Antibiotics are natural or synthetic compounds that kill bacteria. There are a myriad of different antibiotics that act on different structural or biochemical components of bacteria. Antibiotics have no direct effect on virus.
Prior to the discovery of the first antibiotic, penicillin, in the 1930s, there were few effective ways of combating bacterial infections. Illnesses such as pneumonia, tuberculosis, and typhoid fever were virtually untreatable, and minor bacterial infections could blossom into life-threatening maladies. In the decades following the discovery of penicillin, many naturally occurring antibiotics were discovered and still more were synthesized towards specific targets on or in bacteria.
Antibiotics are manufactured by bacteria and various eukaryotic organisms, such as plants, usually to protect the organism from attack by other bacteria. The discovery of these compounds involves screening samples against bacteria for an inhibition in growth of the bacteria. In commercial settings, such screening has been automated so that thousands of samples can be processed each day. Antibiotics can also be manufactured by tailoring a compound to hone in on a selected target. The advent of molecular sequencing technology and three-dimensional image reconstruction has made the design of antibiotics easier.
Penicillin is one of the antibiotics in a class known as beta-lactam antibiotics. This class is named for the ring structure that forms part of the antibiotic molecule. Other classes of antibiotics include the tetracyclines, aminoglycosides, rifamycins, quinolones, and sulphonamides. The action of these antibiotics is varied. For example, beta-lactam antibiotics exert their effect by disrupting the manufacture of peptidoglycan, which is main stress-bearing network in the bacterial cell wall. The disruption can occur by blocking either the construction of the subunits of the peptidoglycan or by preventing their incorporation into the existing network. In another example, amonglycoside antibiotics can bind to a subunit of the ribosome, which blocks the manufacture of protein, or can reduce the ability of molecules to move across the cell wall to the inside of the bacterium. As a final example, the quinolone antibiotics disrupt the function of an enzyme that uncoils the double helix of deoxyribonucleic acid, which is vital if the DNA is to be replicated.
Besides being varied in their targets for antibacterial activity, different antibiotics can also vary in the range of bacteria they affect. Some antibiotics are classified as narrow-spectrum antibiotics. They are lethal against only a few types (or genera) of bacteria. Other antibiotics are active against many bacteria whose construction can be very different. Such antibiotics are described as having a broad-spectrum of activity.
In the decades following the discovery of penicillin, a myriad of different antibiotics proved to be phenomenally effective in controlling infectious bacteria. Antibiotics quickly became (and to a large extent remain) a vital tool in the physician's arsenal against many bacterial infections. Indeed, by the 1970s the success of antibiotics led to the generally held view that bacterial infectious diseases would soon be eliminated. However, the subsequent acquisition of resistance to many antibiotics by bacteria has proved to be very problematic.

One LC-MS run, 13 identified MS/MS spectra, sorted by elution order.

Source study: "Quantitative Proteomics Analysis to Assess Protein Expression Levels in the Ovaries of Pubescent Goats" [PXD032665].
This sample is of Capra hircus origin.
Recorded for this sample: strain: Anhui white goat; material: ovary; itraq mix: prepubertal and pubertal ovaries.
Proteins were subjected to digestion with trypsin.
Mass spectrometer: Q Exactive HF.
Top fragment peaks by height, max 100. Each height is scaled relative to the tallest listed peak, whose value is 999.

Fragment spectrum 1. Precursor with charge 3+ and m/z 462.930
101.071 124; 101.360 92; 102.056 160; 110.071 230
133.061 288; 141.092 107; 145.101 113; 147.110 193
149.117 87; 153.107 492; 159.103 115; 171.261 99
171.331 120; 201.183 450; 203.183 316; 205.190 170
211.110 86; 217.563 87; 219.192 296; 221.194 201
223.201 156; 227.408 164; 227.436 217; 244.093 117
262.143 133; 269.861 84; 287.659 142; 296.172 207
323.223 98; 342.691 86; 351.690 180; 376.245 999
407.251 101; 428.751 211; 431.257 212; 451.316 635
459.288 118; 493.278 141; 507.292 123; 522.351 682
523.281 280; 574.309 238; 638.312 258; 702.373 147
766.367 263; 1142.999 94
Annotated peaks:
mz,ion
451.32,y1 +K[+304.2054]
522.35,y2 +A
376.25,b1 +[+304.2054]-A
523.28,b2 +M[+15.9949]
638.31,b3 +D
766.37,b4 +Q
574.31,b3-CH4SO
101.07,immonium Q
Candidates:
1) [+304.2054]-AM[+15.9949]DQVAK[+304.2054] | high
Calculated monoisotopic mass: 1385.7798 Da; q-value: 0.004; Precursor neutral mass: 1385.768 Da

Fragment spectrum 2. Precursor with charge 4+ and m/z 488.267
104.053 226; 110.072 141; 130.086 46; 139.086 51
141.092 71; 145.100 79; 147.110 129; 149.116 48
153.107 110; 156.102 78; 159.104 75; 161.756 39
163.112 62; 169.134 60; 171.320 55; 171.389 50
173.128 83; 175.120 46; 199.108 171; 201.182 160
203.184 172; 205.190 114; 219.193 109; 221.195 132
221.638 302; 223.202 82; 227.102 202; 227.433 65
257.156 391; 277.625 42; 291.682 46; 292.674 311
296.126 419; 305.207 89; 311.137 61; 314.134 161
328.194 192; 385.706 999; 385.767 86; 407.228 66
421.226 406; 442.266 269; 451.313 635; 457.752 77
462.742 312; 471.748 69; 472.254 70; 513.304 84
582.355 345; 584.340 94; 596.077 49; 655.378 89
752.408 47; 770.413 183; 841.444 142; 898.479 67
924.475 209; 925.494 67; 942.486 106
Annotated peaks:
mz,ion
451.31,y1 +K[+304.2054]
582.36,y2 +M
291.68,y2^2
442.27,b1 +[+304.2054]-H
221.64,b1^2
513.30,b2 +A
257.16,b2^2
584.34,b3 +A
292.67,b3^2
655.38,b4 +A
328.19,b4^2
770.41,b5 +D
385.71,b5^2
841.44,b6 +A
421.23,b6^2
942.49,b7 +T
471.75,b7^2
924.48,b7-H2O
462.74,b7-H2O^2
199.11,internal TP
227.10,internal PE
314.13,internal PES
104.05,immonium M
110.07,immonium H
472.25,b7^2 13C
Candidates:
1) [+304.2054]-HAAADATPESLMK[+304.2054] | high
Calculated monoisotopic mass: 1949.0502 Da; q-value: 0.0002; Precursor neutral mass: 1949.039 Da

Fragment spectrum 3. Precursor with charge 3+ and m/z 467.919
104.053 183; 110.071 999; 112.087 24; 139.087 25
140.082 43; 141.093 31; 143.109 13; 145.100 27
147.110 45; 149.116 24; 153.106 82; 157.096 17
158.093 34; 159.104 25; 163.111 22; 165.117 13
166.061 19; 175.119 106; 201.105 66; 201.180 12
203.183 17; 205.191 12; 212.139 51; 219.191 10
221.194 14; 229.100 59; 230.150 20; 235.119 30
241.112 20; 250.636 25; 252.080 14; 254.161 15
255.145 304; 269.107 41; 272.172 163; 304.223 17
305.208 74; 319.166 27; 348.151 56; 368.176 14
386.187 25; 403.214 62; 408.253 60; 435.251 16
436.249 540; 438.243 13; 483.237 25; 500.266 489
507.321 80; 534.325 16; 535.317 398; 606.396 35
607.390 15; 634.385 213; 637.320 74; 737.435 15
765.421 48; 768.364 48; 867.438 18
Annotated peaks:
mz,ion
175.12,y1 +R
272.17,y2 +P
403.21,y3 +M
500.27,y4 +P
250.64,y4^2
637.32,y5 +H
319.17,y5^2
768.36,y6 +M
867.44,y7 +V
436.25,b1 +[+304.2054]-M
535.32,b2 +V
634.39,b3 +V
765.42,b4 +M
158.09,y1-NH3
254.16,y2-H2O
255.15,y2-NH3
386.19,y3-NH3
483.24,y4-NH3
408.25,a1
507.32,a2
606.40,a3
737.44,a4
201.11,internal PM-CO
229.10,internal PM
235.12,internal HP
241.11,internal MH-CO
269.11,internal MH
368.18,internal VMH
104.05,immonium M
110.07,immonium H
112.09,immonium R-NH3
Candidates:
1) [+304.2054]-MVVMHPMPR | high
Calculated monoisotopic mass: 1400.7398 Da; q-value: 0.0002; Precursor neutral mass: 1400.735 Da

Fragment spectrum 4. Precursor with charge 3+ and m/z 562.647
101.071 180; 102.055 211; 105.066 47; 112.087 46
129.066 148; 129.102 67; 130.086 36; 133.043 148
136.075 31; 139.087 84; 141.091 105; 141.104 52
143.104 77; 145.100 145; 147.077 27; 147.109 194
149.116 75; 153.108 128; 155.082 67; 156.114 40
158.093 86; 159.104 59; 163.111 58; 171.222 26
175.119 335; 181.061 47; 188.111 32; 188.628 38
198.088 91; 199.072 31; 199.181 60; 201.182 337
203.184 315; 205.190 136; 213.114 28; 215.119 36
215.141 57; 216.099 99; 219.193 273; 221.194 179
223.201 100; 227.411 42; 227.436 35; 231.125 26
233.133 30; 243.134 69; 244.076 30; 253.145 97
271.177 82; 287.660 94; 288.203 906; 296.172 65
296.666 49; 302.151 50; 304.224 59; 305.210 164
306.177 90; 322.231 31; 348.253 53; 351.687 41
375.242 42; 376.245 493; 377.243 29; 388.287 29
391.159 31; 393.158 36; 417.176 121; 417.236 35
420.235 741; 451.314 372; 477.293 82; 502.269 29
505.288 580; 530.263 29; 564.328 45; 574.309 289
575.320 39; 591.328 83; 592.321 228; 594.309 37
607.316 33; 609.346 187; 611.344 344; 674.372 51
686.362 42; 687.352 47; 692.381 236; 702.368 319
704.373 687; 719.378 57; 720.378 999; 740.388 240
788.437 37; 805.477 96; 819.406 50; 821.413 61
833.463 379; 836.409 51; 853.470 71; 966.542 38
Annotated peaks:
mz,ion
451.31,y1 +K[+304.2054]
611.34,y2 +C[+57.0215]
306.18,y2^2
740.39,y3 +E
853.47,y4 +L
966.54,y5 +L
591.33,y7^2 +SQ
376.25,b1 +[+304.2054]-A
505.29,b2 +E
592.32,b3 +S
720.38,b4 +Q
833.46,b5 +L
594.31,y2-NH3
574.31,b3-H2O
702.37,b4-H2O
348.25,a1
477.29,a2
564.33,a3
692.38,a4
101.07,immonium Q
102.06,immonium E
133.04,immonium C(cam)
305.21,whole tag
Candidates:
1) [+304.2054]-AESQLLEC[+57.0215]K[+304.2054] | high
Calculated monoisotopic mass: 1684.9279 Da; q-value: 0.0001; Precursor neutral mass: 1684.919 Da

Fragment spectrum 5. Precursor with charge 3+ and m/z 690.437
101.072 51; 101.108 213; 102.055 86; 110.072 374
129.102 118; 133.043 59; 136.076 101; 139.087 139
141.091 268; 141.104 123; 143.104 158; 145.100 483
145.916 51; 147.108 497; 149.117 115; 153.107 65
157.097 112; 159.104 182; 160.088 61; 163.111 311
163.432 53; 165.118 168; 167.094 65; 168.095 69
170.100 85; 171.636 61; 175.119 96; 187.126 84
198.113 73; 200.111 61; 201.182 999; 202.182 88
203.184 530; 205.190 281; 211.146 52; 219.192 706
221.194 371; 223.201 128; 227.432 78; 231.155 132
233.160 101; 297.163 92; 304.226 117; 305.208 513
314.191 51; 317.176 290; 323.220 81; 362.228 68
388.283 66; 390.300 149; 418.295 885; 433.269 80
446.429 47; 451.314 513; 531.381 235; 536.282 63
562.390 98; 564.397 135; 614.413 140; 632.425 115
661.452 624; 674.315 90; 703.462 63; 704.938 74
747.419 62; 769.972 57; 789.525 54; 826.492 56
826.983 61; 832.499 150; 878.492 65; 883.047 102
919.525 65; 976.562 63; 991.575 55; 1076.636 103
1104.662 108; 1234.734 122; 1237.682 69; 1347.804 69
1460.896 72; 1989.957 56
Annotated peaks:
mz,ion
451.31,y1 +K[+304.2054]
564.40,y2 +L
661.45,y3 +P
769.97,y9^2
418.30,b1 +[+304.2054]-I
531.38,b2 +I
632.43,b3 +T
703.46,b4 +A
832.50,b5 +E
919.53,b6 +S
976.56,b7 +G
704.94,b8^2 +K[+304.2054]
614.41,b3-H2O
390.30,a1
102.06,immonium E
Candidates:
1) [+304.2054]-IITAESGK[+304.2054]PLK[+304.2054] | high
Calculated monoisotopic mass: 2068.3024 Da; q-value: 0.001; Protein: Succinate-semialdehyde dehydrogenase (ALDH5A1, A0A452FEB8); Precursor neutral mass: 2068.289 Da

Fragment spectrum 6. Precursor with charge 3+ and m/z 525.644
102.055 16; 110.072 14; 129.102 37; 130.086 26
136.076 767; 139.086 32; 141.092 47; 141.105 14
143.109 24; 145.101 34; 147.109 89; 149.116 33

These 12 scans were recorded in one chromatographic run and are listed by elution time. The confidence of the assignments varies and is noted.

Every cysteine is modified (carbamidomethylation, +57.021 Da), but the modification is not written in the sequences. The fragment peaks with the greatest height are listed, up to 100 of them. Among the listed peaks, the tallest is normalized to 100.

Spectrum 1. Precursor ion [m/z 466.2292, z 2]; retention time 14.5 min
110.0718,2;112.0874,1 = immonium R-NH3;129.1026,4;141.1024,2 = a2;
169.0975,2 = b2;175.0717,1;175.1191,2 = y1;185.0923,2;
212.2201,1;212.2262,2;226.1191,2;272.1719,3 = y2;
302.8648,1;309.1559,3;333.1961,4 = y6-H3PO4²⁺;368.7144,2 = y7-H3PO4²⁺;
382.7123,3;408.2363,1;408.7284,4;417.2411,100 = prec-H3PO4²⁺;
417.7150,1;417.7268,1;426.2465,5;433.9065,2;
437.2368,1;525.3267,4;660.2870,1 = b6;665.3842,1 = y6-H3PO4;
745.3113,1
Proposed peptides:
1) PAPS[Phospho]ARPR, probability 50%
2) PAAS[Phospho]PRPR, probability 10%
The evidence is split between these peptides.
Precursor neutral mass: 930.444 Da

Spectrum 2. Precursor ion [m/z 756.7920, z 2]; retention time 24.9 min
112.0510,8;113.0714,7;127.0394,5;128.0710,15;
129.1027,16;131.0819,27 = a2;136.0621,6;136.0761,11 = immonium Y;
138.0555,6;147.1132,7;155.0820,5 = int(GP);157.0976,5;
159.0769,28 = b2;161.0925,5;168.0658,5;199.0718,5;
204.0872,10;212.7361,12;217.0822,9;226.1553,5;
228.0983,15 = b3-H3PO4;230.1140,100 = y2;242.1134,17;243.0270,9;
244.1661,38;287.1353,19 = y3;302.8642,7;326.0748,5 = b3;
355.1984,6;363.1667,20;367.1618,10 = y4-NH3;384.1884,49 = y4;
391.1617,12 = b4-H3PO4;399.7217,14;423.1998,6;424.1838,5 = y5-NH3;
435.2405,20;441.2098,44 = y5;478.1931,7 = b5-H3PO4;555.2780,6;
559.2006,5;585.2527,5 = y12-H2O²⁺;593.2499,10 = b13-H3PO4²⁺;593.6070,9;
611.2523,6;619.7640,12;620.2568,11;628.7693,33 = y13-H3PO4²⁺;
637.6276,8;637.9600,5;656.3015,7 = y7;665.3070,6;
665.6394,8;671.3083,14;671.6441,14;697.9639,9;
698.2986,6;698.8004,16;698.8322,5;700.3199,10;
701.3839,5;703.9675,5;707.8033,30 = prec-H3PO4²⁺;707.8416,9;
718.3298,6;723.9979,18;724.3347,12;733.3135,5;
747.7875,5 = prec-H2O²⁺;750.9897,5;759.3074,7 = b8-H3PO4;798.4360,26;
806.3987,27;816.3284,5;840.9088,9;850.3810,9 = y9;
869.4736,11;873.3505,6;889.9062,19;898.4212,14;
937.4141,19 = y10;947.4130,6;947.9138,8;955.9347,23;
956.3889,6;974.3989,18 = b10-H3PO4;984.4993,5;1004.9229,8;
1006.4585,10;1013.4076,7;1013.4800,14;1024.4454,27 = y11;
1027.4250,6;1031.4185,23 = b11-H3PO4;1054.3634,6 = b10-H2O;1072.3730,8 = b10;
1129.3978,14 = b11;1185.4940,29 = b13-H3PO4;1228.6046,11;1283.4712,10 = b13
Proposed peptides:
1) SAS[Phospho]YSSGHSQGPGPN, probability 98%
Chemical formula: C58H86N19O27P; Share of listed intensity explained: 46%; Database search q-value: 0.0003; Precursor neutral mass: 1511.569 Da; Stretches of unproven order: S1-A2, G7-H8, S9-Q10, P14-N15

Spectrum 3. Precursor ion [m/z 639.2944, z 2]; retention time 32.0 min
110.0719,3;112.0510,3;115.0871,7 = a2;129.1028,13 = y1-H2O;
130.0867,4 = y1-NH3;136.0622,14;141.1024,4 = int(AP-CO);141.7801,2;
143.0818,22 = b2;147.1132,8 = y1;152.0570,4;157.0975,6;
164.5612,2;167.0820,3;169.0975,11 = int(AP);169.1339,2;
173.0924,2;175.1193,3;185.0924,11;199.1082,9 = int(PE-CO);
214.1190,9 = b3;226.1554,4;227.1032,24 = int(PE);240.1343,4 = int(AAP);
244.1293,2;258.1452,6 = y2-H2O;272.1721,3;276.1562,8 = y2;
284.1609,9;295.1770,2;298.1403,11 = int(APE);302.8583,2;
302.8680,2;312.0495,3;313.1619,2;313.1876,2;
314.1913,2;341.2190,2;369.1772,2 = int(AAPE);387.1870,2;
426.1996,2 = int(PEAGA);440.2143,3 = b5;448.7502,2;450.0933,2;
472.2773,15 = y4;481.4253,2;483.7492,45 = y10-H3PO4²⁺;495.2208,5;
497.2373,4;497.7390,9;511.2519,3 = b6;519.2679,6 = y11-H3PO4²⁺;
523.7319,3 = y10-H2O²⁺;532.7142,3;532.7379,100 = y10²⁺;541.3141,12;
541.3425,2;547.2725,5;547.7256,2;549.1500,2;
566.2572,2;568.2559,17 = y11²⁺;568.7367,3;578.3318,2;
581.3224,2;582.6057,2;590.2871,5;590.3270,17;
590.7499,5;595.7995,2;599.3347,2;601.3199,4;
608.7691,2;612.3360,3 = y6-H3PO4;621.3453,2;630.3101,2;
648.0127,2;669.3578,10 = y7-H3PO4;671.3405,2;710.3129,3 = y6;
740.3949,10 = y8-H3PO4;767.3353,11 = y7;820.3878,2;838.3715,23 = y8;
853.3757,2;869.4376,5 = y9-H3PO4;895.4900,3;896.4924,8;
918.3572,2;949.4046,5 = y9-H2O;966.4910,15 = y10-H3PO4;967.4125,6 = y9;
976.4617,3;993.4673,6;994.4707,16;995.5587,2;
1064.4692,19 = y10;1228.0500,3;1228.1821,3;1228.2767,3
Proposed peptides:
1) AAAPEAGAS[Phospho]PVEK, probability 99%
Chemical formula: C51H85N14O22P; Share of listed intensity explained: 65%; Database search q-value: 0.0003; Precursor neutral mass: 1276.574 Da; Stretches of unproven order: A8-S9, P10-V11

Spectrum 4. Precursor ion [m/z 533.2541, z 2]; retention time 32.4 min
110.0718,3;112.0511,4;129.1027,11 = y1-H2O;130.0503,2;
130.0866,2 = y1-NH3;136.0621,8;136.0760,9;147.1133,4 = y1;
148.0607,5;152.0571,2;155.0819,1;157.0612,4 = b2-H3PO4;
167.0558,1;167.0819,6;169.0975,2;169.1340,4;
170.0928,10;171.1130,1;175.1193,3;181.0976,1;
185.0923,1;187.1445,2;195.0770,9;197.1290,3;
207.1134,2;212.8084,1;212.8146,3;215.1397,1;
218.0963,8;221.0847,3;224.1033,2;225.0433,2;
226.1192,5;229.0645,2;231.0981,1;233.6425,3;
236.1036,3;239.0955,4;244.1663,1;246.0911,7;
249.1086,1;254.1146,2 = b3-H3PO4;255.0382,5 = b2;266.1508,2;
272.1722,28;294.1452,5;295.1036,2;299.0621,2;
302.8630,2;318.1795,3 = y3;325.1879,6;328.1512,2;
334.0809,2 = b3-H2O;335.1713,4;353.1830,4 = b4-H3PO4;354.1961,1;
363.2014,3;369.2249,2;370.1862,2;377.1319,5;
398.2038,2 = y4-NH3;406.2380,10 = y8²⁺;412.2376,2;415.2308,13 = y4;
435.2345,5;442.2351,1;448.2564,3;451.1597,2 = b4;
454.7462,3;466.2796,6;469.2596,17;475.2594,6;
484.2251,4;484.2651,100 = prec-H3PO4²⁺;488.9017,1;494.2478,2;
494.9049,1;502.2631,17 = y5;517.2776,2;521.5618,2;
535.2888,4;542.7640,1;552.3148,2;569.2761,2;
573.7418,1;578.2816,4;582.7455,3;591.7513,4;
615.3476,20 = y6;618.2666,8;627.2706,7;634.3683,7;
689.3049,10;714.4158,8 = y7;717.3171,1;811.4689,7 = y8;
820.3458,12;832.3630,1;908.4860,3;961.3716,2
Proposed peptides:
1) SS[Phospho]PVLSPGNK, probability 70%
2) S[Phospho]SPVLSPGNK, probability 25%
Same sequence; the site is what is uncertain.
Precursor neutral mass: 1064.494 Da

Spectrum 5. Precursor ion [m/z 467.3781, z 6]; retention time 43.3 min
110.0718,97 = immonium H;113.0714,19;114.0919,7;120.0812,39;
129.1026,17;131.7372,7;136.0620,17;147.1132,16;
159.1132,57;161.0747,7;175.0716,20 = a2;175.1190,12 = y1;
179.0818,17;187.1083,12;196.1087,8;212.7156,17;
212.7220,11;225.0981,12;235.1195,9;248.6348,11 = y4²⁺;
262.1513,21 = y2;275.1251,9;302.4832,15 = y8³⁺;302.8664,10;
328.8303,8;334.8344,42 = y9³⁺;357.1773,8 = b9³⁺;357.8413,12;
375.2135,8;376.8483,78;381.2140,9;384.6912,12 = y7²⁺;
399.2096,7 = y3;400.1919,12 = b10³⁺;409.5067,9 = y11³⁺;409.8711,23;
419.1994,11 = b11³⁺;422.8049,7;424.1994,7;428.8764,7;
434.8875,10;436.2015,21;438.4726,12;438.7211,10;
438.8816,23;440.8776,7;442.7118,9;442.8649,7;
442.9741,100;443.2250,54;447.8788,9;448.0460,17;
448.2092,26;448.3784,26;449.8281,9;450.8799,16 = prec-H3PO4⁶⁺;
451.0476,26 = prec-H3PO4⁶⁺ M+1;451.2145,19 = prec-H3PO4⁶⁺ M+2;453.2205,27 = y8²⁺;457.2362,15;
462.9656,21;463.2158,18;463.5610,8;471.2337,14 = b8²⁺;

Sometimes resistance to an antibiotic can be overcome by modifying the antibiotic slightly, via addition of a different chemical group. This acts to alter the tree-dimensional structure of the antibiotic. Unfortunately, such a modification tends to produce susceptibility to the new antibiotic for a relatively short time.
Antibiotic resistance, a problem that develops when antibiotics are overused or misused. If an antibiotic is used properly to treat an infection, then all the infectious bacteria should be killed directly, or weakened such that the host's immune response will kill them. However, the use of too low a concentration of an antibiotic or stopping antibiotic therapy before the prescribed time period can leave surviving bacteria in the population. These surviving bacteria have demonstrated resistance. If the resistance is governed by a genetic alteration, the genetic change may be passed on to subsequent generations of bacterial. For example, many strains of the bacterium that causes tuberculosis are now also resistant to one or more of the antibiotics routinely used to control the lung infection. As a second example, some strains of Staphylococcus aureus that can cause boils, pneumonia, or bloodstream infections, are resistant to almost all antibiotics, making those conditions difficult to treat. Ominously, a strain of Staphylococcus (which so far has been rarely encountered) is resistant to all known antibiotics.
See also Bacteria and bacterial infection; ; Escherichia coli; Rare genotype advantage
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